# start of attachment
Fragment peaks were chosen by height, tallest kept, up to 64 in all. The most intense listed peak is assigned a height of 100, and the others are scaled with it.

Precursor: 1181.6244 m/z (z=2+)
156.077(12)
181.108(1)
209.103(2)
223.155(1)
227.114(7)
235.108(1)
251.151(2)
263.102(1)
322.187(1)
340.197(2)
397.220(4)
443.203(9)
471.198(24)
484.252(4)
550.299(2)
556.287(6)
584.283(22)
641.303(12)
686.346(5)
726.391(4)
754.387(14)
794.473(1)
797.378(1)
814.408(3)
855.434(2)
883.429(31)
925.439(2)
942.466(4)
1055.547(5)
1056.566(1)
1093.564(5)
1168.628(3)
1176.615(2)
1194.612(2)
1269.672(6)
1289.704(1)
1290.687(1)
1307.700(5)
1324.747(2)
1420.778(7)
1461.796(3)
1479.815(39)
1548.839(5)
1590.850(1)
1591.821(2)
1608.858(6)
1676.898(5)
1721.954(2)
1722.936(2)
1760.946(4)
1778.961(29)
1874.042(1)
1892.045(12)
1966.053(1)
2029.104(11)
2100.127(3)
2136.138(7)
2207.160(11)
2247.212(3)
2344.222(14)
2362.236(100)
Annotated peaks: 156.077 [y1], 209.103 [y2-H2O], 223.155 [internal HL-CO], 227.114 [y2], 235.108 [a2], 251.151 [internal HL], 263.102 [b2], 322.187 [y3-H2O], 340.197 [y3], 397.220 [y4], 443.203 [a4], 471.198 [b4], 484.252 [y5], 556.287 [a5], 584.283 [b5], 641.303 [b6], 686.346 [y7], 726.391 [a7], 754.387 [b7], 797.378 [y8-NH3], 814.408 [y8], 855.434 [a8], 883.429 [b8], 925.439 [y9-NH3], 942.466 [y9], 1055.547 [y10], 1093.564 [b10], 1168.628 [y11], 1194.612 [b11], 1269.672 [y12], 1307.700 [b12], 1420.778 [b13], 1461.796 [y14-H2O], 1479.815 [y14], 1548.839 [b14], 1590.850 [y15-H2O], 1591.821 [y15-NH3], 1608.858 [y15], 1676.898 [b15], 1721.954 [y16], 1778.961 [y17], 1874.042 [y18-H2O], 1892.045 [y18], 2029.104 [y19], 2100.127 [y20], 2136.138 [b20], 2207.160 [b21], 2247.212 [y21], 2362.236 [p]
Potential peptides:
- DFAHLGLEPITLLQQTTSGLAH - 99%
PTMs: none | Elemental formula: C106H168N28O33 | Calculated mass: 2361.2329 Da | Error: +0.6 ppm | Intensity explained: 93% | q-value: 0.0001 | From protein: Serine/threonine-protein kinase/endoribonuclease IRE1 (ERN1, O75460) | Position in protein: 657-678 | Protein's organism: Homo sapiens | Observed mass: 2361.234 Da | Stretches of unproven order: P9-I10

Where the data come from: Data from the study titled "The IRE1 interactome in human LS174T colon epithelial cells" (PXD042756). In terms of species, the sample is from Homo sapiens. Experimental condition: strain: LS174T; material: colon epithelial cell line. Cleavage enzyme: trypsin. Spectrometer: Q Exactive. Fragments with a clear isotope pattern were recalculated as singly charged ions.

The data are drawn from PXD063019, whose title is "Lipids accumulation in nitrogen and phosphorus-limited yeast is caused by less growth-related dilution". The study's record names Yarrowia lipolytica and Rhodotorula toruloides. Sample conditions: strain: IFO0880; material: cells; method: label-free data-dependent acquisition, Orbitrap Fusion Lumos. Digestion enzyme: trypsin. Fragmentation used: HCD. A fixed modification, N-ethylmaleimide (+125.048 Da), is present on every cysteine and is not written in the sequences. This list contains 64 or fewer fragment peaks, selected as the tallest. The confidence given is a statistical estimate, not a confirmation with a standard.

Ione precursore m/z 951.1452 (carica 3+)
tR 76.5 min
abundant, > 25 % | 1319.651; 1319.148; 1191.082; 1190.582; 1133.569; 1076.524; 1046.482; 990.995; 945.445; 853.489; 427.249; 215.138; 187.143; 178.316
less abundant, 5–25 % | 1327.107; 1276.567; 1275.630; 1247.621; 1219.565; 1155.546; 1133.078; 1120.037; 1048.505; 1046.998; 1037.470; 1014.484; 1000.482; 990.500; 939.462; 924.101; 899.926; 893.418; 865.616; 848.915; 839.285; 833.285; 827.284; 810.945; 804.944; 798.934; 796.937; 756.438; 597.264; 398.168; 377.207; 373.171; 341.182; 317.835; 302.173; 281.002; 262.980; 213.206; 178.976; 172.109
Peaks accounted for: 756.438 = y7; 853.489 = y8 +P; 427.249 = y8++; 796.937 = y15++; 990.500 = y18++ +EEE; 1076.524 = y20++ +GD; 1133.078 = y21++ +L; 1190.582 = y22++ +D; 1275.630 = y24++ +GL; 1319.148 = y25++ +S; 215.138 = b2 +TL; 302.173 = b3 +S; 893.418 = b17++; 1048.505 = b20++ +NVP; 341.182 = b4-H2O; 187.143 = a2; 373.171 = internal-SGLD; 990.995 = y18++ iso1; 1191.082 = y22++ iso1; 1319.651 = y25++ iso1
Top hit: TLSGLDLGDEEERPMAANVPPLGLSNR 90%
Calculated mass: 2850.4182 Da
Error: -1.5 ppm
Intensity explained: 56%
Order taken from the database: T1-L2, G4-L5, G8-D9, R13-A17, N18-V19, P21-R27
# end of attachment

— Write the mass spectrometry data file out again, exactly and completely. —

Fragment peaks were chosen by height, tallest kept, up to 64 in all. The most intense listed peak is assigned a height of 100, and the others are scaled with it.

Precursor: 1181.6244 m/z (z=2+)
156.077(12)
181.108(1)
209.103(2)
223.155(1)
227.114(7)
235.108(1)
251.151(2)
263.102(1)
322.187(1)
340.197(2)
397.220(4)
443.203(9)
471.198(24)
484.252(4)
550.299(2)
556.287(6)
584.283(22)
641.303(12)
686.346(5)
726.391(4)
754.387(14)
794.473(1)
797.378(1)
814.408(3)
855.434(2)
883.429(31)
925.439(2)
942.466(4)
1055.547(5)
1056.566(1)
1093.564(5)
1168.628(3)
1176.615(2)
1194.612(2)
1269.672(6)
1289.704(1)
1290.687(1)
1307.700(5)
1324.747(2)
1420.778(7)
1461.796(3)
1479.815(39)
1548.839(5)
1590.850(1)
1591.821(2)
1608.858(6)
1676.898(5)
1721.954(2)
1722.936(2)
1760.946(4)
1778.961(29)
1874.042(1)
1892.045(12)
1966.053(1)
2029.104(11)
2100.127(3)
2136.138(7)
2207.160(11)
2247.212(3)
2344.222(14)
2362.236(100)
Annotated peaks: 156.077 [y1], 209.103 [y2-H2O], 223.155 [internal HL-CO], 227.114 [y2], 235.108 [a2], 251.151 [internal HL], 263.102 [b2], 322.187 [y3-H2O], 340.197 [y3], 397.220 [y4], 443.203 [a4], 471.198 [b4], 484.252 [y5], 556.287 [a5], 584.283 [b5], 641.303 [b6], 686.346 [y7], 726.391 [a7], 754.387 [b7], 797.378 [y8-NH3], 814.408 [y8], 855.434 [a8], 883.429 [b8], 925.439 [y9-NH3], 942.466 [y9], 1055.547 [y10], 1093.564 [b10], 1168.628 [y11], 1194.612 [b11], 1269.672 [y12], 1307.700 [b12], 1420.778 [b13], 1461.796 [y14-H2O], 1479.815 [y14], 1548.839 [b14], 1590.850 [y15-H2O], 1591.821 [y15-NH3], 1608.858 [y15], 1676.898 [b15], 1721.954 [y16], 1778.961 [y17], 1874.042 [y18-H2O], 1892.045 [y18], 2029.104 [y19], 2100.127 [y20], 2136.138 [b20], 2207.160 [b21], 2247.212 [y21], 2362.236 [p]
Potential peptides:
- DFAHLGLEPITLLQQTTSGLAH - 99%
PTMs: none | Elemental formula: C106H168N28O33 | Calculated mass: 2361.2329 Da | Error: +0.6 ppm | Intensity explained: 93% | q-value: 0.0001 | From protein: Serine/threonine-protein kinase/endoribonuclease IRE1 (ERN1, O75460) | Position in protein: 657-678 | Protein's organism: Homo sapiens | Observed mass: 2361.234 Da | Stretches of unproven order: P9-I10

Where the data come from: Data from the study titled "The IRE1 interactome in human LS174T colon epithelial cells" (PXD042756). In terms of species, the sample is from Homo sapiens. Experimental condition: strain: LS174T; material: colon epithelial cell line. Cleavage enzyme: trypsin. Spectrometer: Q Exactive. Fragments with a clear isotope pattern were recalculated as singly charged ions.

The data are drawn from PXD063019, whose title is "Lipids accumulation in nitrogen and phosphorus-limited yeast is caused by less growth-related dilution". The study's record names Yarrowia lipolytica and Rhodotorula toruloides. Sample conditions: strain: IFO0880; material: cells; method: label-free data-dependent acquisition, Orbitrap Fusion Lumos. Digestion enzyme: trypsin. Fragmentation used: HCD. A fixed modification, N-ethylmaleimide (+125.048 Da), is present on every cysteine and is not written in the sequences. This list contains 64 or fewer fragment peaks, selected as the tallest. The confidence given is a statistical estimate, not a confirmation with a standard.

Ione precursore m/z 951.1452 (carica 3+)
tR 76.5 min
abundant, > 25 % | 1319.651; 1319.148; 1191.082; 1190.582; 1133.569; 1076.524; 1046.482; 990.995; 945.445; 853.489; 427.249; 215.138; 187.143; 178.316
less abundant, 5–25 % | 1327.107; 1276.567; 1275.630; 1247.621; 1219.565; 1155.546; 1133.078; 1120.037; 1048.505; 1046.998; 1037.470; 1014.484; 1000.482; 990.500; 939.462; 924.101; 899.926; 893.418; 865.616; 848.915; 839.285; 833.285; 827.284; 810.945; 804.944; 798.934; 796.937; 756.438; 597.264; 398.168; 377.207; 373.171; 341.182; 317.835; 302.173; 281.002; 262.980; 213.206; 178.976; 172.109
Peaks accounted for: 756.438 = y7; 853.489 = y8 +P; 427.249 = y8++; 796.937 = y15++; 990.500 = y18++ +EEE; 1076.524 = y20++ +GD; 1133.078 = y21++ +L; 1190.582 = y22++ +D; 1275.630 = y24++ +GL; 1319.148 = y25++ +S; 215.138 = b2 +TL; 302.173 = b3 +S; 893.418 = b17++; 1048.505 = b20++ +NVP; 341.182 = b4-H2O; 187.143 = a2; 373.171 = internal-SGLD; 990.995 = y18++ iso1; 1191.082 = y22++ iso1; 1319.651 = y25++ iso1
Top hit: TLSGLDLGDEEERPMAANVPPLGLSNR 90%
Calculated mass: 2850.4182 Da
Error: -1.5 ppm
Intensity explained: 56%
Order taken from the database: T1-L2, G4-L5, G8-D9, R13-A17, N18-V19, P21-R27